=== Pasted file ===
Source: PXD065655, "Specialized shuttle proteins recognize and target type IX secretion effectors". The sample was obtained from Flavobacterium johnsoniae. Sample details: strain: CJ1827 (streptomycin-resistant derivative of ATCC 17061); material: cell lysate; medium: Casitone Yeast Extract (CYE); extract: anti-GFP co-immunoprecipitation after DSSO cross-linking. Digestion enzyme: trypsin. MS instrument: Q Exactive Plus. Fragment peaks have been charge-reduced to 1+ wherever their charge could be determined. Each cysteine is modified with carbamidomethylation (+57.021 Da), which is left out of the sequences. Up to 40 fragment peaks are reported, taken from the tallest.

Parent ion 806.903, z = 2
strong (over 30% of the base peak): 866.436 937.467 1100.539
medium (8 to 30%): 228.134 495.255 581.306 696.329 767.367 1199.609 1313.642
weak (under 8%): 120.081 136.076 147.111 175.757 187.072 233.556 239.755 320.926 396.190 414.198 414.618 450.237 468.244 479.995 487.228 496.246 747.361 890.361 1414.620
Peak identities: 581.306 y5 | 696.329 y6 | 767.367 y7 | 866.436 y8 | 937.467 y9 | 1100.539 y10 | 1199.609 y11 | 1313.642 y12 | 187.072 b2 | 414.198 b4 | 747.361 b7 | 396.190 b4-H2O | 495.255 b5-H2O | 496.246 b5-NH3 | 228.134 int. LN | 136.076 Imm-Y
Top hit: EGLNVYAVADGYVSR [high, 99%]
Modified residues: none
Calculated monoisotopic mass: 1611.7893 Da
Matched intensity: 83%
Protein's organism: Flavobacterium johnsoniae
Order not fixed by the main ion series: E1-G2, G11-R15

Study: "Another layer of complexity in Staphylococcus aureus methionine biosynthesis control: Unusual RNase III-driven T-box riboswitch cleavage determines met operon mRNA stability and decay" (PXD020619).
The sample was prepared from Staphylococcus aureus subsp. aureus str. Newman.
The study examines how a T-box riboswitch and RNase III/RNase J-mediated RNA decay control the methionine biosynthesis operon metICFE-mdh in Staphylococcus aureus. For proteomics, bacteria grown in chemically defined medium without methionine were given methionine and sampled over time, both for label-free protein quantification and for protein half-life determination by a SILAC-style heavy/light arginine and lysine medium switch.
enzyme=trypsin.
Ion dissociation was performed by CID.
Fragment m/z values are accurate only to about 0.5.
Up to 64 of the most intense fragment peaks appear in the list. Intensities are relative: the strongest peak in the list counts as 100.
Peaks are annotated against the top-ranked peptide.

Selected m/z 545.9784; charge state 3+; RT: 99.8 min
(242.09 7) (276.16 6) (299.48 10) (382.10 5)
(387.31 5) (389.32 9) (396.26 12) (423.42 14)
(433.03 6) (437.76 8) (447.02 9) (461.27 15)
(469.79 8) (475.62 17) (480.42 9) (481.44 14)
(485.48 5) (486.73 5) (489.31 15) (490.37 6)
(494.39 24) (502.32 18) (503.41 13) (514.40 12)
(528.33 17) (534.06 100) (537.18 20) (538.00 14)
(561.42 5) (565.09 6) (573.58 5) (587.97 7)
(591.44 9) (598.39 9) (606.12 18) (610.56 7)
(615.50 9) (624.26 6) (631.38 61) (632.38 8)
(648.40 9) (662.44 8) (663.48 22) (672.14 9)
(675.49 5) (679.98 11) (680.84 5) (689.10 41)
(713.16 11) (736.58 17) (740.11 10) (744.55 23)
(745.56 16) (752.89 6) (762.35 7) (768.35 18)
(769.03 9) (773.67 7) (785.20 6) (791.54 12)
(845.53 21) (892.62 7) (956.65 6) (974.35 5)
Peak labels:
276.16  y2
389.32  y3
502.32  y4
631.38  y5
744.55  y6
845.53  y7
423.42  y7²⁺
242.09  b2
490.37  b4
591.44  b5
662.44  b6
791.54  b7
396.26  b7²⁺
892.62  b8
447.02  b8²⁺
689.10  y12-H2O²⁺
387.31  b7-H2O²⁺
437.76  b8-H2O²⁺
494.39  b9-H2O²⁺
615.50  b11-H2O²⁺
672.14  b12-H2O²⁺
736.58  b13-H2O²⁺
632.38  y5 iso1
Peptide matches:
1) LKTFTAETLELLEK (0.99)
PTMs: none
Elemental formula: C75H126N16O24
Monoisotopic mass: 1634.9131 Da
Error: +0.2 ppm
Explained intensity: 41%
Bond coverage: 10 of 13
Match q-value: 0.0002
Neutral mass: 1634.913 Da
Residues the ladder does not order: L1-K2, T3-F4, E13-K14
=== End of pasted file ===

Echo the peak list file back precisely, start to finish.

Source: PXD065655, "Specialized shuttle proteins recognize and target type IX secretion effectors". The sample was obtained from Flavobacterium johnsoniae. Sample details: strain: CJ1827 (streptomycin-resistant derivative of ATCC 17061); material: cell lysate; medium: Casitone Yeast Extract (CYE); extract: anti-GFP co-immunoprecipitation after DSSO cross-linking. Digestion enzyme: trypsin. MS instrument: Q Exactive Plus. Fragment peaks have been charge-reduced to 1+ wherever their charge could be determined. Each cysteine is modified with carbamidomethylation (+57.021 Da), which is left out of the sequences. Up to 40 fragment peaks are reported, taken from the tallest.

Parent ion 806.903, z = 2
strong (over 30% of the base peak): 866.436 937.467 1100.539
medium (8 to 30%): 228.134 495.255 581.306 696.329 767.367 1199.609 1313.642
weak (under 8%): 120.081 136.076 147.111 175.757 187.072 233.556 239.755 320.926 396.190 414.198 414.618 450.237 468.244 479.995 487.228 496.246 747.361 890.361 1414.620
Peak identities: 581.306 y5 | 696.329 y6 | 767.367 y7 | 866.436 y8 | 937.467 y9 | 1100.539 y10 | 1199.609 y11 | 1313.642 y12 | 187.072 b2 | 414.198 b4 | 747.361 b7 | 396.190 b4-H2O | 495.255 b5-H2O | 496.246 b5-NH3 | 228.134 int. LN | 136.076 Imm-Y
Top hit: EGLNVYAVADGYVSR [high, 99%]
Modified residues: none
Calculated monoisotopic mass: 1611.7893 Da
Matched intensity: 83%
Protein's organism: Flavobacterium johnsoniae
Order not fixed by the main ion series: E1-G2, G11-R15

Study: "Another layer of complexity in Staphylococcus aureus methionine biosynthesis control: Unusual RNase III-driven T-box riboswitch cleavage determines met operon mRNA stability and decay" (PXD020619).
The sample was prepared from Staphylococcus aureus subsp. aureus str. Newman.
The study examines how a T-box riboswitch and RNase III/RNase J-mediated RNA decay control the methionine biosynthesis operon metICFE-mdh in Staphylococcus aureus. For proteomics, bacteria grown in chemically defined medium without methionine were given methionine and sampled over time, both for label-free protein quantification and for protein half-life determination by a SILAC-style heavy/light arginine and lysine medium switch.
enzyme=trypsin.
Ion dissociation was performed by CID.
Fragment m/z values are accurate only to about 0.5.
Up to 64 of the most intense fragment peaks appear in the list. Intensities are relative: the strongest peak in the list counts as 100.
Peaks are annotated against the top-ranked peptide.

Selected m/z 545.9784; charge state 3+; RT: 99.8 min
(242.09 7) (276.16 6) (299.48 10) (382.10 5)
(387.31 5) (389.32 9) (396.26 12) (423.42 14)
(433.03 6) (437.76 8) (447.02 9) (461.27 15)
(469.79 8) (475.62 17) (480.42 9) (481.44 14)
(485.48 5) (486.73 5) (489.31 15) (490.37 6)
(494.39 24) (502.32 18) (503.41 13) (514.40 12)
(528.33 17) (534.06 100) (537.18 20) (538.00 14)
(561.42 5) (565.09 6) (573.58 5) (587.97 7)
(591.44 9) (598.39 9) (606.12 18) (610.56 7)
(615.50 9) (624.26 6) (631.38 61) (632.38 8)
(648.40 9) (662.44 8) (663.48 22) (672.14 9)
(675.49 5) (679.98 11) (680.84 5) (689.10 41)
(713.16 11) (736.58 17) (740.11 10) (744.55 23)
(745.56 16) (752.89 6) (762.35 7) (768.35 18)
(769.03 9) (773.67 7) (785.20 6) (791.54 12)
(845.53 21) (892.62 7) (956.65 6) (974.35 5)
Peak labels:
276.16  y2
389.32  y3
502.32  y4
631.38  y5
744.55  y6
845.53  y7
423.42  y7²⁺
242.09  b2
490.37  b4
591.44  b5
662.44  b6
791.54  b7
396.26  b7²⁺
892.62  b8
447.02  b8²⁺
689.10  y12-H2O²⁺
387.31  b7-H2O²⁺
437.76  b8-H2O²⁺
494.39  b9-H2O²⁺
615.50  b11-H2O²⁺
672.14  b12-H2O²⁺
736.58  b13-H2O²⁺
632.38  y5 iso1
Peptide matches:
1) LKTFTAETLELLEK (0.99)
PTMs: none
Elemental formula: C75H126N16O24
Monoisotopic mass: 1634.9131 Da
Error: +0.2 ppm
Explained intensity: 41%
Bond coverage: 10 of 13
Match q-value: 0.0002
Neutral mass: 1634.913 Da
Residues the ladder does not order: L1-K2, T3-F4, E13-K14